Abolishing the death penalty is one of those "perennial" bills that pops up in the state Legislature every 60-day session, getting much discussion, raising emotions and eventually dying in some committee.
But with recent political changes in New Mexico, some think a death-penalty repeal stands a better chance of passing this year than in previous sessions.
Viki Elkey, coordinator of the New Mexico Coalition to Repeal the Death Penalty, said last week that she is more optimistic about the chances for a repeal bill this year because of two major political developments — Democratic victories in legislative races, including three state Senate seats, and the likelihood that Diane Denish and not Bill Richardson will be governor.
Richardson, who ran for president last year, was firmly opposed to abolishing the death penalty. The issue is a political hot potato and wedge issue frequently used by Republicans and other conservatives to label their opponents "soft on crime."
In 2005, when the Legislature was considering a repeal bill, national pundit Larry Sabato said Richardson couldn't afford to back such a measure. That bill is deadly to his campaign if he becomes a candidate for president," said Sabato, director of the University of Virginia Center for Politics. "It's a no-win proposition for him. He needs to make certain that bill never makes it to his desk."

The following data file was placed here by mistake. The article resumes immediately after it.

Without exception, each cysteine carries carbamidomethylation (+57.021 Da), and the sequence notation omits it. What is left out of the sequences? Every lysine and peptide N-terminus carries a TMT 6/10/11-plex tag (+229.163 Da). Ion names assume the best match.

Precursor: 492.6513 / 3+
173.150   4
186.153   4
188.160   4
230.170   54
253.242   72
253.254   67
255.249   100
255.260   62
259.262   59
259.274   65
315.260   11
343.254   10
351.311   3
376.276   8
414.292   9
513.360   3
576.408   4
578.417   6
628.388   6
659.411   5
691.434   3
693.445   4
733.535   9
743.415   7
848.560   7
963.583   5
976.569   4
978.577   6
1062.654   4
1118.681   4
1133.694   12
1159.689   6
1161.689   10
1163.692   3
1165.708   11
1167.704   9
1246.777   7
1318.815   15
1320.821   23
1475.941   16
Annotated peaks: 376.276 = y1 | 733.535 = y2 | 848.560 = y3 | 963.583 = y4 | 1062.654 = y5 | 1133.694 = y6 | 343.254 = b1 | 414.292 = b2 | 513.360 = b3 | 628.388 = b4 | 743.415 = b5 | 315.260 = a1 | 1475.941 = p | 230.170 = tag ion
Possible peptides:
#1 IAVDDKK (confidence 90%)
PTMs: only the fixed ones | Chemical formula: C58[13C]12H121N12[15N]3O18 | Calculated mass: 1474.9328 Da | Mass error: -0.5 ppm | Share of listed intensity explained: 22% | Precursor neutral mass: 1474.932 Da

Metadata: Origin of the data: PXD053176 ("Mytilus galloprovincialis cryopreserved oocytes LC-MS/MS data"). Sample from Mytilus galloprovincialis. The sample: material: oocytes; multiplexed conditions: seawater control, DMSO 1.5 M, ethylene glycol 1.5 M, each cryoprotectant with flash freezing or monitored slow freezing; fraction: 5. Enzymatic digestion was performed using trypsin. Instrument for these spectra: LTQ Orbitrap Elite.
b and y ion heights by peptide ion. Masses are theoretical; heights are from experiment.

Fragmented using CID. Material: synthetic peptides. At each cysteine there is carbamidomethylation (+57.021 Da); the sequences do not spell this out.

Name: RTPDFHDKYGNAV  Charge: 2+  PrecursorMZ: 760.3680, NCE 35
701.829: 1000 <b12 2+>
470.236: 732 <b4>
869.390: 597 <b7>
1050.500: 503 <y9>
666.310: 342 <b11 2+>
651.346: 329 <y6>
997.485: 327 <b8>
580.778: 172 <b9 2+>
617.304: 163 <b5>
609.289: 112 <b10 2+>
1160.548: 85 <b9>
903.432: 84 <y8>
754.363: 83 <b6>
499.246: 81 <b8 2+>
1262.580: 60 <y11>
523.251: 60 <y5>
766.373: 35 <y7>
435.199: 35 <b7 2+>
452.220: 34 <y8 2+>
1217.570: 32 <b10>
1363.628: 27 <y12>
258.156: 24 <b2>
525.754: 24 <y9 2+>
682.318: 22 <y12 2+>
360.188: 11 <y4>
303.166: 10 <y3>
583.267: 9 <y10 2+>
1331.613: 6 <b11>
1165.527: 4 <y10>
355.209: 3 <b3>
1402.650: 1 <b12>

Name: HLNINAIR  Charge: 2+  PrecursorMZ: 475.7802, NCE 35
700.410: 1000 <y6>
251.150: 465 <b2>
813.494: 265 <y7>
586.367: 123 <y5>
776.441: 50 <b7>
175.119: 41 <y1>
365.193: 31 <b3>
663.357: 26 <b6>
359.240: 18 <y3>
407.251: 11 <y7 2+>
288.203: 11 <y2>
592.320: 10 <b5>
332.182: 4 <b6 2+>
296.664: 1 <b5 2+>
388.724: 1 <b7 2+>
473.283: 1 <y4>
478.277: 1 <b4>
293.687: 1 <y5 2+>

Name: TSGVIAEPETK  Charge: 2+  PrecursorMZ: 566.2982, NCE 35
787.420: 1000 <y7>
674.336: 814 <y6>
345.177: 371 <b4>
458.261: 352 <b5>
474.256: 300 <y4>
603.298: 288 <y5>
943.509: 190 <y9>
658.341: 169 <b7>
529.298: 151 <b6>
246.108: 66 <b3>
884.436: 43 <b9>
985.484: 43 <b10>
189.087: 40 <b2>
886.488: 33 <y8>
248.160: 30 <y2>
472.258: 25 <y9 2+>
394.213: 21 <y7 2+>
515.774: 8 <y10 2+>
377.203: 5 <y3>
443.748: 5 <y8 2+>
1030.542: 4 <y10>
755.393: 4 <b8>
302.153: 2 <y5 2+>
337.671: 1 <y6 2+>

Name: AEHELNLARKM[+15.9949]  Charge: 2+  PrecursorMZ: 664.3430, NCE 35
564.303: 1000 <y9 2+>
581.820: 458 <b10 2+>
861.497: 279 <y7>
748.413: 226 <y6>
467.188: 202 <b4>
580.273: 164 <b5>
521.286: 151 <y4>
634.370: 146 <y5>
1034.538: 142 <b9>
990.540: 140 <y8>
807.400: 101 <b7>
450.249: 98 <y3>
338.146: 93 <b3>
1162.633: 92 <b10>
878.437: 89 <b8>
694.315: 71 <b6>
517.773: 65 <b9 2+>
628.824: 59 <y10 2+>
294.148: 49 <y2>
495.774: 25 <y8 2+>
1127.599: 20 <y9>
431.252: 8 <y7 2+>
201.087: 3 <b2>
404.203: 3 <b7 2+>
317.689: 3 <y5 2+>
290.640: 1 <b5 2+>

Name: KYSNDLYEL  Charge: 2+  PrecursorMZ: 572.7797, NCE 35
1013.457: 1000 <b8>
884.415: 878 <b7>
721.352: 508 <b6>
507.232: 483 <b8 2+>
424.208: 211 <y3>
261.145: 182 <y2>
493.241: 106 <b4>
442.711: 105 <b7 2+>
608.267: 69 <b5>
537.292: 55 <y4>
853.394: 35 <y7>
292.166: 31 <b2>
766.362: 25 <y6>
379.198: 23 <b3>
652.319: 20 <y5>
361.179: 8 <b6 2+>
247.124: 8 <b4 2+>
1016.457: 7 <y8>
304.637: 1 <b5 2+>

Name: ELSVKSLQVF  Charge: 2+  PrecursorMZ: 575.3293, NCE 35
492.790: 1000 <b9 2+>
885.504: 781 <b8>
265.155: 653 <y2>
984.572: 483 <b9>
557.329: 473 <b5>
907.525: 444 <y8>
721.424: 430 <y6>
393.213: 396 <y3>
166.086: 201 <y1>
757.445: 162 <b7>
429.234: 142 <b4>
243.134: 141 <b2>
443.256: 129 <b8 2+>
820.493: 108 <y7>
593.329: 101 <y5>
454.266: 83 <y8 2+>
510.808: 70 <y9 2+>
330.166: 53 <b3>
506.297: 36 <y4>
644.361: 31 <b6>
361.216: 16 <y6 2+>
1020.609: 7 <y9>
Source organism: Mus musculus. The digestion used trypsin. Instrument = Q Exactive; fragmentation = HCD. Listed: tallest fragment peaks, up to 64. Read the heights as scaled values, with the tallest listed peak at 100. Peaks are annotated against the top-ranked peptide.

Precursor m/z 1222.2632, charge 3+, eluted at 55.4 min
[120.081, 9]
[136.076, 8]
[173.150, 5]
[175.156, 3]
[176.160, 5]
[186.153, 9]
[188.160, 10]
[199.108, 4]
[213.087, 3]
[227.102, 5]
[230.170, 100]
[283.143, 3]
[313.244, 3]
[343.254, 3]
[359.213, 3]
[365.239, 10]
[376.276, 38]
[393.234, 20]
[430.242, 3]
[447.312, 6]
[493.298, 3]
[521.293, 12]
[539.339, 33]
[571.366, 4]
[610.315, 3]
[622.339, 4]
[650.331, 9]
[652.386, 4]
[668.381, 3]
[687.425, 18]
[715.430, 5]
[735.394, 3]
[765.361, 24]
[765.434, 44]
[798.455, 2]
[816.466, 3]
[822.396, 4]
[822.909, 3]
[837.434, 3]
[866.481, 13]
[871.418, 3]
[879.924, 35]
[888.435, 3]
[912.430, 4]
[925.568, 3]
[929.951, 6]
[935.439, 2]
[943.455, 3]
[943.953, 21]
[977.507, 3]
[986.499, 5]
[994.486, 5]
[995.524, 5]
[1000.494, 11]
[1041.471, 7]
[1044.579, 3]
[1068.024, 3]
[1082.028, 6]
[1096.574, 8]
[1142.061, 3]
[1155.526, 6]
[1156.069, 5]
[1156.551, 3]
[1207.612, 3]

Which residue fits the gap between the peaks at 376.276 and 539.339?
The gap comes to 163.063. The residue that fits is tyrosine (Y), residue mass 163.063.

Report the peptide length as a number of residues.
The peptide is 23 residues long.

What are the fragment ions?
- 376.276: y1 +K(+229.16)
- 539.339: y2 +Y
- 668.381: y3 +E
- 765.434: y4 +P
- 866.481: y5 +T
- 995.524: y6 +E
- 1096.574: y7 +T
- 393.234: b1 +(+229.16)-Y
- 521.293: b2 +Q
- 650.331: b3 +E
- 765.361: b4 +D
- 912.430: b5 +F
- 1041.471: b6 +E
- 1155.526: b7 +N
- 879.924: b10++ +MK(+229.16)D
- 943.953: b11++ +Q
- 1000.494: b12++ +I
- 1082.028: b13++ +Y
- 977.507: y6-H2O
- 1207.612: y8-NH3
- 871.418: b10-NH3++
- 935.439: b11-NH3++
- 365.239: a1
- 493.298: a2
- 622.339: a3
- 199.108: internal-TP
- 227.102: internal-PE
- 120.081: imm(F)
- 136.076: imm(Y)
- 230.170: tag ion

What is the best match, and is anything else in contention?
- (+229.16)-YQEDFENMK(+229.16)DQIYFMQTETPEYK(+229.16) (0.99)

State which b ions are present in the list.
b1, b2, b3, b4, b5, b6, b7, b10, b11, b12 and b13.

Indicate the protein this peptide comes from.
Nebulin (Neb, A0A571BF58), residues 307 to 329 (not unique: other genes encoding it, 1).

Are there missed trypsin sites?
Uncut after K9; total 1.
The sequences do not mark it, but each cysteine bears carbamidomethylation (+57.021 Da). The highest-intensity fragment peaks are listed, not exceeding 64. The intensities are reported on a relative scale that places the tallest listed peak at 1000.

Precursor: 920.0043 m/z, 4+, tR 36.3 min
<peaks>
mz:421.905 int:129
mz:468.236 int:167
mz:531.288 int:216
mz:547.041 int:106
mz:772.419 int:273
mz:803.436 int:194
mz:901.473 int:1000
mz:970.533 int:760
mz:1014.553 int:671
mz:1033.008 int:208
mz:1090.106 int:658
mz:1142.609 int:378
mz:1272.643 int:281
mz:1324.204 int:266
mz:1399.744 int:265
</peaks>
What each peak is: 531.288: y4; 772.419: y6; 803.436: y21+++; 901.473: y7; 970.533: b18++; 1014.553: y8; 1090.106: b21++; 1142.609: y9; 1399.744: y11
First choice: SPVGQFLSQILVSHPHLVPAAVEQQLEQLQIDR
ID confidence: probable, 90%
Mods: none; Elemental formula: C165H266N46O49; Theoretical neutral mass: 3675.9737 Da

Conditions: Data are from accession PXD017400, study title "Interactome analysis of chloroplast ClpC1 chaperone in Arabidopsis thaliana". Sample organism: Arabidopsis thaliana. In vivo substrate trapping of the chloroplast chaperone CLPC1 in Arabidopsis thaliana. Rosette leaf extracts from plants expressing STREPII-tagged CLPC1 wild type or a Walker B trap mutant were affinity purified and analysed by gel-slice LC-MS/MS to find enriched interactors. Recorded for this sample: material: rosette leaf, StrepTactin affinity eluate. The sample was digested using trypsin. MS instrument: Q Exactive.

It didn't. The bill died in the Senate Judiciary Committee when a Democratic senator who previously had supported the bill changed his vote. The same bill met a similar fate in the 2007 session.
But Elkey said Denish — who will become governor if Richardson, as expected, gets appointed as secretary of commerce — is far more sympathetic to a repeal.
A spokeswoman for Denish, asked Tuesday about the lieutenant governor's position on the death penalty, declined comment.
Elkey said Rep. Gail Chasey, D-Albuquerque, once again will carry the legislation. Chasey has sponsored death-penalty bills in the past several 60-day sessions.
Another political change that might affect a death-penalty bill is the fact that there probably will be at least one less district attorney lobbying against it this time. In past sessions, Santa Fe District Attorney Henry Valdez has been on hand to lobby in favor of keeping capital punishment as an option.
But in January, Valdez will no longer be in office and his replacement, Angela "Spence" Pacheco, might not be taking up the cause to keep capital punishment. Pacheco couldn't be reached for comment, but in a May interview, she told The New Mexican she wasn't certain about whether she'd seek the death penalty in cases she prosecutes. "There has been so much in the news lately about innocent people being sent to death," she said. "It's the final punishment, and we have to be so careful we don't kill an innocent person. I would have to look at it very hard before I'd charge it."
In 1991, Pacheco was part of the prosecution team in the death penalty case against Ricky Abeyta in what was called "The Chimayó Massacre." Abeyta was convicted of seven homicides and sentenced to more than 120 years in prison. But the jury decided against imposing capital punishment.